John felt the result was surprising – a little lower than he might have expected for an audience made up primarily of project managers. By way of comparison in a recent Employers Network for Equality and Inclusion ENEI survey around 20% of respondents described themselves as agile workers.
So how is Agile Working different from flexible working?
Flexible working is typically driven by bottom-line benefits e.g. the reduction of office space, which can be sold or leased to release a benefit. Agile is typically more transformational than smart working that is more about process improvement.
Flexible has a focus on when the work is carried out, the culture is based on procedures. It is generally regarded as an employee-centric benefit and the term work-life balance was coined as a description of it.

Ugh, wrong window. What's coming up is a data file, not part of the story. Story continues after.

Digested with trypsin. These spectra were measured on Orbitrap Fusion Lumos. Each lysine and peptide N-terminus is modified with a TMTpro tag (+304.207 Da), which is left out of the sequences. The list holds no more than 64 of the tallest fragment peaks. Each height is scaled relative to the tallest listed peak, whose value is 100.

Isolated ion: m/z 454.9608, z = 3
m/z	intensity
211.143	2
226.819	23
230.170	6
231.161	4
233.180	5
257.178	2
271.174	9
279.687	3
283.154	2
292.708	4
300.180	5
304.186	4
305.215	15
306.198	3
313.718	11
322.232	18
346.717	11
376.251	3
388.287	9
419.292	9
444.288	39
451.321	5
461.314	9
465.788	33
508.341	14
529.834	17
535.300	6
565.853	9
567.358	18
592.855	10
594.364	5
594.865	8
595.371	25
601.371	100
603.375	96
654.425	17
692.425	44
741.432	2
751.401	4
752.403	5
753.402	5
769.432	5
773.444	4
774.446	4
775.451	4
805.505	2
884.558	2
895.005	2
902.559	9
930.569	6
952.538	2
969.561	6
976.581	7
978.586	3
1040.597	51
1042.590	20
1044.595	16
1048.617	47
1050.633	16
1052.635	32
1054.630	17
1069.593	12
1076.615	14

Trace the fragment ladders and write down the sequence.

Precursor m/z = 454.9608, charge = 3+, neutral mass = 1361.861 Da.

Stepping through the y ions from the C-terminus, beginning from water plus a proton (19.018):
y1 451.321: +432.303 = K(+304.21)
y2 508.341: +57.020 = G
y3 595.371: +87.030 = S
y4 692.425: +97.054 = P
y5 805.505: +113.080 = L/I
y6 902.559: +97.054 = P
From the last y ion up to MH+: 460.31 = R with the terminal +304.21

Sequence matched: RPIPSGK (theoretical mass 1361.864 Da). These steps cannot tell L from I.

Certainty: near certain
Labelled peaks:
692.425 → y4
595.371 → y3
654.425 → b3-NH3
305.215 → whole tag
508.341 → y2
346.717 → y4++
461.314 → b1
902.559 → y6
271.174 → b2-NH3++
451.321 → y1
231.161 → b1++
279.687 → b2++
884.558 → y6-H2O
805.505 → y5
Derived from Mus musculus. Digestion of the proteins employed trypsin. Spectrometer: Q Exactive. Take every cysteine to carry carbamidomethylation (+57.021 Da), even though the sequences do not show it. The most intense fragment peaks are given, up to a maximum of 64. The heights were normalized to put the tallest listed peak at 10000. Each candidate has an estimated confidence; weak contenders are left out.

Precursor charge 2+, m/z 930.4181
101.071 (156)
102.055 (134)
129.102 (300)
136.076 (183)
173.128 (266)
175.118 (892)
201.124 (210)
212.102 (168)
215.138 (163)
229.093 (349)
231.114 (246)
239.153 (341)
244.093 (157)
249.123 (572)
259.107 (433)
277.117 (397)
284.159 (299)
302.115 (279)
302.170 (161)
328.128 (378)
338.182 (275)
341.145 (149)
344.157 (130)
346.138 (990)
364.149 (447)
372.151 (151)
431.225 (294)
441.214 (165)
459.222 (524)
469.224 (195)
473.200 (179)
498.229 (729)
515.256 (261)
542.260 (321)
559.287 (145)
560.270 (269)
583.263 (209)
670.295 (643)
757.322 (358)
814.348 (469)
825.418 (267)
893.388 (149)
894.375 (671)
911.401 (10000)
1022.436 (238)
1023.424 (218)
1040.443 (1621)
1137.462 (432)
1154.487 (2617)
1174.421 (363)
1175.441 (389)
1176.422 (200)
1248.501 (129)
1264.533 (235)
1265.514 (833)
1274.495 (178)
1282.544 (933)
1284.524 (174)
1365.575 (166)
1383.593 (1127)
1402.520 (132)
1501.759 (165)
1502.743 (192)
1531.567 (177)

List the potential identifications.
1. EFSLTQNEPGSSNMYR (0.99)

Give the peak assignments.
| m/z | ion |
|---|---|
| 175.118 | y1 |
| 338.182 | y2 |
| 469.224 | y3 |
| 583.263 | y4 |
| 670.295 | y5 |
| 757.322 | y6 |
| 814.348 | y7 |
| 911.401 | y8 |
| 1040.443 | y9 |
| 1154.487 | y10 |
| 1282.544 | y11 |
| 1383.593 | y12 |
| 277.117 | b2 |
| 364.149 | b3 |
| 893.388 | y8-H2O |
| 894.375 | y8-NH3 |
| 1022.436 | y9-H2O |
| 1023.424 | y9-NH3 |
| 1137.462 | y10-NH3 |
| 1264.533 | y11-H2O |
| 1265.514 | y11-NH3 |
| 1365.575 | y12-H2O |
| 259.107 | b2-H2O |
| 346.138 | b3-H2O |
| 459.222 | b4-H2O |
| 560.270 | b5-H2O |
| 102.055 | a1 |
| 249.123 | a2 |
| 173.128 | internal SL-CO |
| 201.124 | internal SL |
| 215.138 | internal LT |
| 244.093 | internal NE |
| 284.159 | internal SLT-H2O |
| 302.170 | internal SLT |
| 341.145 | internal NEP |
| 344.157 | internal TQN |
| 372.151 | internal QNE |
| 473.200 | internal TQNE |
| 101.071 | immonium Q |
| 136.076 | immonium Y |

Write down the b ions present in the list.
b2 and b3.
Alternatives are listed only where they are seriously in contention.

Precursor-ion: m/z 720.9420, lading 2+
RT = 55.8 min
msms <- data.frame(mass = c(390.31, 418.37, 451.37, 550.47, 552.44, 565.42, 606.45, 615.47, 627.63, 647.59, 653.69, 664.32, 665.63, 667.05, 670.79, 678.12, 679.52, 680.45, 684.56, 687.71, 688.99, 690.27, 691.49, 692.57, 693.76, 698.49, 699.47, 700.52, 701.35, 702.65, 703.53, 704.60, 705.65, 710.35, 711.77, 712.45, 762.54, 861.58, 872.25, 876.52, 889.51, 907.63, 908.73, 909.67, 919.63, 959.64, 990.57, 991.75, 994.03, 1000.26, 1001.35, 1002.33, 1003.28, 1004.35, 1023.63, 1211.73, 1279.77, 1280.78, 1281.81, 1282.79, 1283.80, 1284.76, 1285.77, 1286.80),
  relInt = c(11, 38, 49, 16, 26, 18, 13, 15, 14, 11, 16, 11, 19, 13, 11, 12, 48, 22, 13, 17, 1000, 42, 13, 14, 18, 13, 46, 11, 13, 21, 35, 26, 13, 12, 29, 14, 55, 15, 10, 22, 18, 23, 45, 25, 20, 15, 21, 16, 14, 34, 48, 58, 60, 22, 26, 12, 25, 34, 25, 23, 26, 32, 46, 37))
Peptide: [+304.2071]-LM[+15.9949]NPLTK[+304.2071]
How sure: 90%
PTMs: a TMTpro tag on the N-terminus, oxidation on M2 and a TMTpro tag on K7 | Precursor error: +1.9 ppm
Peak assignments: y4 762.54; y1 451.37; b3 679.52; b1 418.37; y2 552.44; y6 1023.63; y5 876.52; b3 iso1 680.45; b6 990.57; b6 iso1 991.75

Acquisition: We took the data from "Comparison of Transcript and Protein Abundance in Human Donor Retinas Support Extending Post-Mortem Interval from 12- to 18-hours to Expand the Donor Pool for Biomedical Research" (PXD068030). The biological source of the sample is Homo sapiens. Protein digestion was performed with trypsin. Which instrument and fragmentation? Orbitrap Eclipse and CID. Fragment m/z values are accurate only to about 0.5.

Agile working is seen as a value-creating activity and employees are rewarded for quality and the level of output. It is seen as an employer-centred benefit. Work-life integration is more apt as a description as the boundaries between work and home-life are far more porous. For example we don’t wait until the end of the day before we do social stuff at work or vice-versa.
The corporate benefits of Agile Working.
John outlined a number of benefits from a corporate perspective including; enhanced customer service, improved productivity, CSR and environmental impact and improved business continuity in the event of a catastrophic event.
The world of work in 2025
John’s perspective of the world to come based on his consideration of a number of research papers. Less need for offices, less travel, better video conferencing including virtual hand-shakes. John offered his own view that the business case for high speed trains was now looking quite shaky! The need for keyboards will decrease as speech recognition improves and we are able to control devices through gestures. Fewer middle managers will be required … and technology will become even more important in enabling work - for example through the use of robots.